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Tuesday, Nov 29, 2022

Drybar’s Blowout Potential

Liz Williams is performing a balancing act.

The newly installed CEO at Irvine-based blow-dry and styling bar Drybar Holdings LLC, and former Taco Bell International president, steps into the top spot as the chain focuses on reopening shops amid stringent health and safety standards for salons of all types in response to a global pandemic.

The firm is also continuing to lay the groundwork for big expansion plans—financed in part through a $256 million product line sale completed at the start of the year—that aims to take the company from nearly 150 doors to more than 500 locations.

“I’ve been a longtime client of Drybar … and I’ve always loved the experience,” Williams told the Business Journal.

“I was really drawn specifically to the strong brand, the business model, the opportunity for growth—both in the U.S. and internationally—and just the culture of the company.”

Williams’ appointment marks the first female CEO for Drybar, which was founded in 2010.

“After 10 fulfilling and successful years in business, she will help usher in a new era for the brand and expand upon our vision both in the U.S. and internationally,” Drybar founder Alli Webb said in a statement.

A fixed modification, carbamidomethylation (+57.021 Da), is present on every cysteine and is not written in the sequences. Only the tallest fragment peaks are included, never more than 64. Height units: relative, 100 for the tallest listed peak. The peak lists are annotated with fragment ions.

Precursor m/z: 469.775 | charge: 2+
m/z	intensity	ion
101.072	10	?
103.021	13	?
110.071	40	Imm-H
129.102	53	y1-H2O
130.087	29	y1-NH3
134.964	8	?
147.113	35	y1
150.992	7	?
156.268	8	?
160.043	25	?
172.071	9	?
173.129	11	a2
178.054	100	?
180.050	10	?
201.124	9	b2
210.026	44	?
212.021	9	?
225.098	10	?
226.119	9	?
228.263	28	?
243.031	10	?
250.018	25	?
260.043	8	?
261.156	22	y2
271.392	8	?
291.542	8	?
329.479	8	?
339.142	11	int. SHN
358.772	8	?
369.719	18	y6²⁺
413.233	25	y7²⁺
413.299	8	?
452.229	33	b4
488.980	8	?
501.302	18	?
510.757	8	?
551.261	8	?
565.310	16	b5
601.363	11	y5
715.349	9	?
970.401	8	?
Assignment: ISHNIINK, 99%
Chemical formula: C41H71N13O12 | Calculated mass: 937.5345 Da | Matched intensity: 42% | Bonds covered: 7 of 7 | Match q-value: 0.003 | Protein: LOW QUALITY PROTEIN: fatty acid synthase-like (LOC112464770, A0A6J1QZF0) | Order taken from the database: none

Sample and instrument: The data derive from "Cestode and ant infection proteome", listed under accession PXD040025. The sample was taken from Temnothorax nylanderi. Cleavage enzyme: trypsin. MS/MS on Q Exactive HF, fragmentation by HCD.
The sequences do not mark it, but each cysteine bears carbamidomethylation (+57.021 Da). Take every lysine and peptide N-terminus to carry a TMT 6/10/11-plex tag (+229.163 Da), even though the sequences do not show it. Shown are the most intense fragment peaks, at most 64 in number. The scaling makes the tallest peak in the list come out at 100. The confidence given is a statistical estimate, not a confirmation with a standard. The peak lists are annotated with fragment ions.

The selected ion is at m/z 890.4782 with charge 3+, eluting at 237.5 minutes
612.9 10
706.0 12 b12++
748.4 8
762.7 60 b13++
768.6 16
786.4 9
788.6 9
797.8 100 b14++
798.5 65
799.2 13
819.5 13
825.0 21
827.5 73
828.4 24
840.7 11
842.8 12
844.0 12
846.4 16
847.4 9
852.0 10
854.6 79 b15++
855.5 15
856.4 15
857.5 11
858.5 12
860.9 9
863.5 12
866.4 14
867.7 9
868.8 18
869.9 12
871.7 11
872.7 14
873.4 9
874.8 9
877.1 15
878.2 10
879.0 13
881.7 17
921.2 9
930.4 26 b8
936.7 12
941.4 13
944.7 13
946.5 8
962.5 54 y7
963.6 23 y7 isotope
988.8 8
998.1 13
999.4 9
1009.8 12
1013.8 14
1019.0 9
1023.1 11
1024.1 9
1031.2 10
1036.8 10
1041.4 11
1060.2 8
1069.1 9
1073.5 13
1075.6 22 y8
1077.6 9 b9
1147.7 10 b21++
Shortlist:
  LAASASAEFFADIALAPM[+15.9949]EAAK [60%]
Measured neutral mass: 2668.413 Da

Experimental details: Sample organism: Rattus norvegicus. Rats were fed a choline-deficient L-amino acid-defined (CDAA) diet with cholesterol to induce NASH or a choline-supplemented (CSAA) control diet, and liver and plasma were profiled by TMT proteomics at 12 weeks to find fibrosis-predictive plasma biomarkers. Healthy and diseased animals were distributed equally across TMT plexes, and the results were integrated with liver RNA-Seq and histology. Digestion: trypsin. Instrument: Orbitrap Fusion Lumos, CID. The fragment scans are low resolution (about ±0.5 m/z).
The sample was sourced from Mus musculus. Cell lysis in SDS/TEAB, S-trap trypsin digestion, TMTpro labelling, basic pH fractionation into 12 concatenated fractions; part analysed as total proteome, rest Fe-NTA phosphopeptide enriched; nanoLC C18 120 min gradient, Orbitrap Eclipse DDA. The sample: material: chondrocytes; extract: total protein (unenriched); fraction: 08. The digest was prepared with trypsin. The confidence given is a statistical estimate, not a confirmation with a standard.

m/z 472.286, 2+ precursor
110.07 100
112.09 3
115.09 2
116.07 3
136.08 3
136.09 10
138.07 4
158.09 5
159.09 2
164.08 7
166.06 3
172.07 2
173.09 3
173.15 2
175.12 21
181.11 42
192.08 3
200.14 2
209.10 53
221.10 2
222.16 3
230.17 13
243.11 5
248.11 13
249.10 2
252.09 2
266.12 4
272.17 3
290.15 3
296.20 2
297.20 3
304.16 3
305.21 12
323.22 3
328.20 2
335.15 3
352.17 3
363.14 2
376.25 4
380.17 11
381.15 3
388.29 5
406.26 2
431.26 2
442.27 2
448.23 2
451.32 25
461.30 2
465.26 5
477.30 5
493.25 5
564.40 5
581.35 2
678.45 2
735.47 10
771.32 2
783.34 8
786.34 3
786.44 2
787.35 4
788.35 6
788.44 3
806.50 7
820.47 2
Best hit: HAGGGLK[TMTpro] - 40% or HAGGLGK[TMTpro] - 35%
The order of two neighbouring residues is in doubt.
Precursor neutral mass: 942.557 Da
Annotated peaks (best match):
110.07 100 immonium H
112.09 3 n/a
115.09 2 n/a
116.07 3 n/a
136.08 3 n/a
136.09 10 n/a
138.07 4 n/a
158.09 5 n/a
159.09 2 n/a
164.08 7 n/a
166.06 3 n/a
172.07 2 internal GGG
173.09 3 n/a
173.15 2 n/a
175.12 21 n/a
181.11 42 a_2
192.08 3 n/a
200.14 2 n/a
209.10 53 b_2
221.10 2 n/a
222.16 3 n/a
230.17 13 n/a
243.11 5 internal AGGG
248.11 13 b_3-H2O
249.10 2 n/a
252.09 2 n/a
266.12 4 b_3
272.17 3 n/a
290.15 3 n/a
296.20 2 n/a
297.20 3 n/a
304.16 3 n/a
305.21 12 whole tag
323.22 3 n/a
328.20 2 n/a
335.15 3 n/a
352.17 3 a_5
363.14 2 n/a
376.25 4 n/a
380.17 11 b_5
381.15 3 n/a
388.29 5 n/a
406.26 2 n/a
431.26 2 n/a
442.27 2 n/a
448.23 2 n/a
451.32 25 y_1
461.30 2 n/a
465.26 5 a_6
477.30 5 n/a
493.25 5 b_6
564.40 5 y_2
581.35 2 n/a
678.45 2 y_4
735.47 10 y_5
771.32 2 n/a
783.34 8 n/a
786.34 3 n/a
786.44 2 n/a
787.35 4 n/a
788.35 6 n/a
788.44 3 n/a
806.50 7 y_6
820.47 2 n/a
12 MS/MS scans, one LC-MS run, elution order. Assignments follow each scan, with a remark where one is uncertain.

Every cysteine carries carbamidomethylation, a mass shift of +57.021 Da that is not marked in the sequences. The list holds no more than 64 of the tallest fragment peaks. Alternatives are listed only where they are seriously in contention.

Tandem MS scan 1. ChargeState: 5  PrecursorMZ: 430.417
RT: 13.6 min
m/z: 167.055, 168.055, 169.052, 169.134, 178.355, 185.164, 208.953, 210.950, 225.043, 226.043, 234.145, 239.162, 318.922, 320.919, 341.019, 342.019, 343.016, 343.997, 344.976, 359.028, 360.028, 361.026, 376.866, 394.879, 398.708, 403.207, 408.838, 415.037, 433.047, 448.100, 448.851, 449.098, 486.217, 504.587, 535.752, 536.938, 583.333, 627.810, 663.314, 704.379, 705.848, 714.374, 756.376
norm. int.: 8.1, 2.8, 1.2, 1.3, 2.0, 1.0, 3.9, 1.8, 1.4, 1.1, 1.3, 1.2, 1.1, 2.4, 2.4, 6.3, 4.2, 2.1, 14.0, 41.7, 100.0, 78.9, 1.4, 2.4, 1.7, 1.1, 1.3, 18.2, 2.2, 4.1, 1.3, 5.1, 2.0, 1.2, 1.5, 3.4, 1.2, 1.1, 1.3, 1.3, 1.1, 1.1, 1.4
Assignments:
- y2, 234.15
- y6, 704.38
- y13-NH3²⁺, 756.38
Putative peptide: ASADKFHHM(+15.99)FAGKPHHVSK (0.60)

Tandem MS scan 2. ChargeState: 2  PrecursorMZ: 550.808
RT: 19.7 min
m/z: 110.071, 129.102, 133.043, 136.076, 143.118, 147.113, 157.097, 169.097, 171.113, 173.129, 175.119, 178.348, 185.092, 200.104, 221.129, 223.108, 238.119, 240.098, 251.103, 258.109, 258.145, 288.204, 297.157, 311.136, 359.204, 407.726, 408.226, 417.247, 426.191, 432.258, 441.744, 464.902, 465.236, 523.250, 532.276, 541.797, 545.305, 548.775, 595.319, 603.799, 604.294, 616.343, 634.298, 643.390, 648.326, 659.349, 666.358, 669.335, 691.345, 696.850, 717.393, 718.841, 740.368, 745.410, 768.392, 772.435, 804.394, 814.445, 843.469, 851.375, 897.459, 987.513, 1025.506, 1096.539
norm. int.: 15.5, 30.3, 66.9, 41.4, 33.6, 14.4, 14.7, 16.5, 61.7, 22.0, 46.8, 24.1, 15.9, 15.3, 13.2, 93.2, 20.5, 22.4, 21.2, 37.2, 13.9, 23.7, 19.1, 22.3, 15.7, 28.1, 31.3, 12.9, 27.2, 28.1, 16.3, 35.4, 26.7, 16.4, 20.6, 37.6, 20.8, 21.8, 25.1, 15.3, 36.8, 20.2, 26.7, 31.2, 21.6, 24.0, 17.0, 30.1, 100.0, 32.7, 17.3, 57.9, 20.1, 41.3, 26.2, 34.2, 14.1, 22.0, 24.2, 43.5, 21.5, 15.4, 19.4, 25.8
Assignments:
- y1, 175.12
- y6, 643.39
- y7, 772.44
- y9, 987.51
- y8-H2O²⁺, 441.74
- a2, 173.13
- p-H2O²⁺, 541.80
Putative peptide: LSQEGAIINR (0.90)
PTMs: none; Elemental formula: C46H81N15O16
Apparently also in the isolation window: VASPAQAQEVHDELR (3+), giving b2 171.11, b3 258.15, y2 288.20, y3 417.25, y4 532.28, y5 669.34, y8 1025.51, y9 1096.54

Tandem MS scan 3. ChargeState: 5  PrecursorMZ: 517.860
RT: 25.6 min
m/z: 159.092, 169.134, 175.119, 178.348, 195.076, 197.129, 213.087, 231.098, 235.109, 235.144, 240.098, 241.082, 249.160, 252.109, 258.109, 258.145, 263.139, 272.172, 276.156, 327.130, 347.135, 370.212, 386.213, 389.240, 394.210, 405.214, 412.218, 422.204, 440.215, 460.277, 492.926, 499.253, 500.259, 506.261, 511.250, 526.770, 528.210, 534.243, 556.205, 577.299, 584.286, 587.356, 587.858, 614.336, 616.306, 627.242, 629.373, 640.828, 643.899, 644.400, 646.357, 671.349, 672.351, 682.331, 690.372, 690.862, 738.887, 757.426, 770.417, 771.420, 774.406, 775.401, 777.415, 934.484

From Restaurants to Salons

Williams, while at Taco Bell, expanded the restaurant chain into markets such as Thailand, Australia and New Zealand. Master franchise agreement with operators in Spain, Brazil and India were also struck during her time overseeing the company’s international business. She was also Taco Bell Global CFO before heading up international.

Following the departure of Taco Bell Chief Executive Brian Niccol to Chipotle Mexican Grill Inc. (NYSE: CMG) in 2018, Williams and Julie Felss Masino, president of Taco Bell’s North American division, were named co-leaders of the Irvine-based restaurant chain, until new CEO Mark King was hired last July.

While quick-serve seems a world away from the upscale Drybar experience, there are similarities, Williams said, that made the jump to Drybar an easy choice.

“I think, even though the brands couldn’t be more different in what they offer, there’s an element of just the importance of building strong brands,” she said. “And in this instance, the Drybar founders really built what I like to say is a cult brand.

“I think there’s a lot of crossover in terms of how to make that brand stronger. And, also, the franchising piece of Drybar. I learned at my time at Taco Bell just how wonderful franchise partners can be in driving growth.”

New Reality

Currently, Williams and team have their hands full getting salons back open, adhering to the patchwork of policies and guidelines in place market to market where Drybar has locations.

Just fewer than 80 are reopened today, with the remainder to launch back up over the next few weeks.

New practices for those salons that have reopened include face coverings for employees and clients, temperature checks with digital thermometers, continuous disinfecting and limiting the number of clients in the shop at any given time.

Virtual check-ins are now a useful tool, also helping with physical distancing within the shops.